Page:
Having been to Cologne and drunk a fair amount of Kölsch and remembering it as more like a lager than an ale, I was a bit bamboozled when I saw today's beer; a California Kölsch with the descriptor “German style pale ale”. But, after reading up on things, I see where the confusion lies. At the end of the day, it’s basically both a lager and an ale!
That’s right, this is gender fluidity in beer form (fluid fluidity perhaps?); top fermented with ale yeast and then cold conditioned like a lager.
Kölsch straddles other boundaries too, having both a geographical and generic designation. You’d get in trouble in the EU naming a beer Kölsch if it wasn’t brewed within 50 km of Cologne - but in the States and elsewhere - the name is more of an indication of style, and it’s down to the brewer’s take on cultural sensitivity as to whether to use it. Kölsch is one of the most strictly defined beer styles in Germany, brewed according to the Kölsch Konvention defined by the Cologne Brewery Association, so in my opinion, you should get it right if you’re going to go there.
Today’s beer certainly pulls no punches. This isn’t just a Kölsch, this is a California Kölsch! I doubt the brewers of Cologne would be too happy with this, but if you take the word Californian as more of an inference to the Californian Common style - it makes more sense. The Cali Common is made by fermenting with lager yeast at warm temps and, as such, is another beer that straddles the ale/lager boundary.
Kölsch is defined as a pale, highly attenuated, hoppy, bright, top-fermenting beer - so let’s see how authentic this one is…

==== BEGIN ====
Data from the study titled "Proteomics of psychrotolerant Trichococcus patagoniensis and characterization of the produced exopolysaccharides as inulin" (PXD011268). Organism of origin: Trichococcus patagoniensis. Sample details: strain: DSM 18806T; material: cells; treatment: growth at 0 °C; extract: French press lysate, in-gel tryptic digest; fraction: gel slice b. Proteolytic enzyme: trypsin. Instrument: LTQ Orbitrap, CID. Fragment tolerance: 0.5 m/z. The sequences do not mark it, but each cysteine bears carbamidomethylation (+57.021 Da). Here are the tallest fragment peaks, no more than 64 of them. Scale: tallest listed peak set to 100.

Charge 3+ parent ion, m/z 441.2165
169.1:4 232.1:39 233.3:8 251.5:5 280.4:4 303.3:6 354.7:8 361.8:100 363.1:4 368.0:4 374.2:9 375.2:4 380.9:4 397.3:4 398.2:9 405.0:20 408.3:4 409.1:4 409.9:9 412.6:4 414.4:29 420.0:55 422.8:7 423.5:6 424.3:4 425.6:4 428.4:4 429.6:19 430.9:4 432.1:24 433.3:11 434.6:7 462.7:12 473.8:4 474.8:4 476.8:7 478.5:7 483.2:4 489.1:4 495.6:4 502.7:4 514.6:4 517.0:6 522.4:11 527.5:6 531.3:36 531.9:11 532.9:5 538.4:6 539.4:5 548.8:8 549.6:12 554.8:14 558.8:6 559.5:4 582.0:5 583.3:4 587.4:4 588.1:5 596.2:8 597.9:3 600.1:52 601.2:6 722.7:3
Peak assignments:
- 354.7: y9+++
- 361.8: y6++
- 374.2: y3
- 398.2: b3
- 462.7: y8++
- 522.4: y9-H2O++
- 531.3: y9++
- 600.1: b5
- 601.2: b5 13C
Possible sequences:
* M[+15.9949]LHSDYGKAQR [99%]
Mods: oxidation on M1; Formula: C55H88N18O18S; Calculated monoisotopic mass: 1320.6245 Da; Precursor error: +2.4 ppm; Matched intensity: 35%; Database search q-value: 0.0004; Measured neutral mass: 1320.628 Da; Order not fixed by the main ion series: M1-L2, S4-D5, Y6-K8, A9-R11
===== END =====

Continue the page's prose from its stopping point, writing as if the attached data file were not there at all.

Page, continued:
Pours a light bright amber/gold in the glass with a tight white head. The nose is light too and smells more like a lager, with neither a big malt nor hop hit being particularly evident. The palate is certainly crisp and highly attenuated, moreish and thirst quenching, with a lovely tart hop kiss at the death.
This is effortlessly drinkable stuff from Ballast Point and certainly on point with the current trend for lighter styles.
On the question of authenticity though - things get interesting. It ticks all the hallmarks for a Kölsch, but on the producer’s website - the beer is only hopped like a lager and there is no mention of cold conditioning. I’m not sure whether this is an oversight or not… or whether it really matters. The beer is bright (filtered and uncloudy) - does it matter how it became that way?
So where does that leave us? With a beer that is technically not a Kölsch but doesn't’ really taste like a pale ale - and is this ok considering the branding?
As always, it's all down to subjectivity. Are you a purist or an innovator? Perhaps like this beer, you can somehow be both…